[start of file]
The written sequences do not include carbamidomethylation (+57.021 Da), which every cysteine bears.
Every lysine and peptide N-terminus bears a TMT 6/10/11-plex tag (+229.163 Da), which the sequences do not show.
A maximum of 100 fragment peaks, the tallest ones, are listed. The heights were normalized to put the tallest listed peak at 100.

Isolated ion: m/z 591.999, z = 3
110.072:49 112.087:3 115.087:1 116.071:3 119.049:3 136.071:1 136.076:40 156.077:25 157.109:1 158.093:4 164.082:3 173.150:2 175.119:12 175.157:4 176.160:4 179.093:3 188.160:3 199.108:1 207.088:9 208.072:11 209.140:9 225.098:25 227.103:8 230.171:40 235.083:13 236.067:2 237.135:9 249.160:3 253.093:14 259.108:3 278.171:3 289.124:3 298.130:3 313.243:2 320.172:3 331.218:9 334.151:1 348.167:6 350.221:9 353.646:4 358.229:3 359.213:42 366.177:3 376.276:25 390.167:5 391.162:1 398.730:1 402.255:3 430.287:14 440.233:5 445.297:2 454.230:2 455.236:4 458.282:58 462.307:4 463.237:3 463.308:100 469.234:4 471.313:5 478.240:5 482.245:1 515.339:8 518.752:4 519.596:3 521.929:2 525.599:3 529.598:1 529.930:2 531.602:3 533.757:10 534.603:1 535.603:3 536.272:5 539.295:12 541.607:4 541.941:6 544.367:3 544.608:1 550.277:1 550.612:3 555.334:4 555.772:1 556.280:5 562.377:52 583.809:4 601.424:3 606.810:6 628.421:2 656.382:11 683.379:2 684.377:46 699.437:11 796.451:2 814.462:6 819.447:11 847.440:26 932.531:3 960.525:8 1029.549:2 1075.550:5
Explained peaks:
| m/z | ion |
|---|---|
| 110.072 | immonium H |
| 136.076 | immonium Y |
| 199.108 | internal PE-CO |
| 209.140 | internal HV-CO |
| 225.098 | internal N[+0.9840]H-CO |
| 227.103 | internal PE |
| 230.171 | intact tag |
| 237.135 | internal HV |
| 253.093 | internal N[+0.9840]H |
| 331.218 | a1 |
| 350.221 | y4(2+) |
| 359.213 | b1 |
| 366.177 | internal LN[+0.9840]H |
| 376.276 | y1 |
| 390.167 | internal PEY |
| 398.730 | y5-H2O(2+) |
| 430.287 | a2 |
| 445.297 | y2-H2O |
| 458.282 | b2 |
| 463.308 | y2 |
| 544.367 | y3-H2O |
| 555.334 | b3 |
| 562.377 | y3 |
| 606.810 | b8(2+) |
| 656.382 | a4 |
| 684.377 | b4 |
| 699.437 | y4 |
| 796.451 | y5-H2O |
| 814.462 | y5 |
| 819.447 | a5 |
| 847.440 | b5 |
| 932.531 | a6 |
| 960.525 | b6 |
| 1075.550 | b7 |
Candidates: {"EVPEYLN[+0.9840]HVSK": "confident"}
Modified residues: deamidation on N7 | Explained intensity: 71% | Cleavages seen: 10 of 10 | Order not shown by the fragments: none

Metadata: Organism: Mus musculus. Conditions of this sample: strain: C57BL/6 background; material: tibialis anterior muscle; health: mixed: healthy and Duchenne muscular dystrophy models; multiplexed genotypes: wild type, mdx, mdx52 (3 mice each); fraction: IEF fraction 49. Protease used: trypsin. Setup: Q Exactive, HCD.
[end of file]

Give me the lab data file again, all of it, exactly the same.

The written sequences do not include carbamidomethylation (+57.021 Da), which every cysteine bears.
Every lysine and peptide N-terminus bears a TMT 6/10/11-plex tag (+229.163 Da), which the sequences do not show.
A maximum of 100 fragment peaks, the tallest ones, are listed. The heights were normalized to put the tallest listed peak at 100.

Isolated ion: m/z 591.999, z = 3
110.072:49 112.087:3 115.087:1 116.071:3 119.049:3 136.071:1 136.076:40 156.077:25 157.109:1 158.093:4 164.082:3 173.150:2 175.119:12 175.157:4 176.160:4 179.093:3 188.160:3 199.108:1 207.088:9 208.072:11 209.140:9 225.098:25 227.103:8 230.171:40 235.083:13 236.067:2 237.135:9 249.160:3 253.093:14 259.108:3 278.171:3 289.124:3 298.130:3 313.243:2 320.172:3 331.218:9 334.151:1 348.167:6 350.221:9 353.646:4 358.229:3 359.213:42 366.177:3 376.276:25 390.167:5 391.162:1 398.730:1 402.255:3 430.287:14 440.233:5 445.297:2 454.230:2 455.236:4 458.282:58 462.307:4 463.237:3 463.308:100 469.234:4 471.313:5 478.240:5 482.245:1 515.339:8 518.752:4 519.596:3 521.929:2 525.599:3 529.598:1 529.930:2 531.602:3 533.757:10 534.603:1 535.603:3 536.272:5 539.295:12 541.607:4 541.941:6 544.367:3 544.608:1 550.277:1 550.612:3 555.334:4 555.772:1 556.280:5 562.377:52 583.809:4 601.424:3 606.810:6 628.421:2 656.382:11 683.379:2 684.377:46 699.437:11 796.451:2 814.462:6 819.447:11 847.440:26 932.531:3 960.525:8 1029.549:2 1075.550:5
Explained peaks:
| m/z | ion |
|---|---|
| 110.072 | immonium H |
| 136.076 | immonium Y |
| 199.108 | internal PE-CO |
| 209.140 | internal HV-CO |
| 225.098 | internal N[+0.9840]H-CO |
| 227.103 | internal PE |
| 230.171 | intact tag |
| 237.135 | internal HV |
| 253.093 | internal N[+0.9840]H |
| 331.218 | a1 |
| 350.221 | y4(2+) |
| 359.213 | b1 |
| 366.177 | internal LN[+0.9840]H |
| 376.276 | y1 |
| 390.167 | internal PEY |
| 398.730 | y5-H2O(2+) |
| 430.287 | a2 |
| 445.297 | y2-H2O |
| 458.282 | b2 |
| 463.308 | y2 |
| 544.367 | y3-H2O |
| 555.334 | b3 |
| 562.377 | y3 |
| 606.810 | b8(2+) |
| 656.382 | a4 |
| 684.377 | b4 |
| 699.437 | y4 |
| 796.451 | y5-H2O |
| 814.462 | y5 |
| 819.447 | a5 |
| 847.440 | b5 |
| 932.531 | a6 |
| 960.525 | b6 |
| 1075.550 | b7 |
Candidates: {"EVPEYLN[+0.9840]HVSK": "confident"}
Modified residues: deamidation on N7 | Explained intensity: 71% | Cleavages seen: 10 of 10 | Order not shown by the fragments: none

Metadata: Organism: Mus musculus. Conditions of this sample: strain: C57BL/6 background; material: tibialis anterior muscle; health: mixed: healthy and Duchenne muscular dystrophy models; multiplexed genotypes: wild type, mdx, mdx52 (3 mice each); fraction: IEF fraction 49. Protease used: trypsin. Setup: Q Exactive, HCD.